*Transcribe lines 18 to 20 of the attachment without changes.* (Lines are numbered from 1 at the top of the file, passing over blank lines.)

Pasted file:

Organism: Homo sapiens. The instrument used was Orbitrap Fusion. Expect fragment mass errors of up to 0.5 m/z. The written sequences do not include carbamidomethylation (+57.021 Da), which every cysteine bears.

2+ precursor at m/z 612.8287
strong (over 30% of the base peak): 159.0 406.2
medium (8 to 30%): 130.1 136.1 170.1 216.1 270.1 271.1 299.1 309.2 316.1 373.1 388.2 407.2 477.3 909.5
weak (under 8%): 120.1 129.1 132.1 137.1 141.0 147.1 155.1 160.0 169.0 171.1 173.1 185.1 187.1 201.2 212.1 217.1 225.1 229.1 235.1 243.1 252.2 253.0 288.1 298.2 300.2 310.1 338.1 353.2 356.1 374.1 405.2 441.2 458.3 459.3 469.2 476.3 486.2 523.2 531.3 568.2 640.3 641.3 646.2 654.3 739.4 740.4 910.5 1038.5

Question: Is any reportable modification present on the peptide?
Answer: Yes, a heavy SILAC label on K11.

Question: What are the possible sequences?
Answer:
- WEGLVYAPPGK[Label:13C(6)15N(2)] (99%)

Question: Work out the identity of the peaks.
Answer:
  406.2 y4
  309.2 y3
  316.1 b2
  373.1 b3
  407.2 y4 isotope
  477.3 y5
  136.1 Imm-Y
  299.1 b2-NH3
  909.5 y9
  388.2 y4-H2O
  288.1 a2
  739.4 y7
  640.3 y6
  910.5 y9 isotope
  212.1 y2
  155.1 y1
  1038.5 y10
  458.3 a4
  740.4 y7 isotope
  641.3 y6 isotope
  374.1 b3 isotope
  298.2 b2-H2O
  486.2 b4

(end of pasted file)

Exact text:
  477.3 y5
  136.1 Imm-Y
  299.1 b2-NH3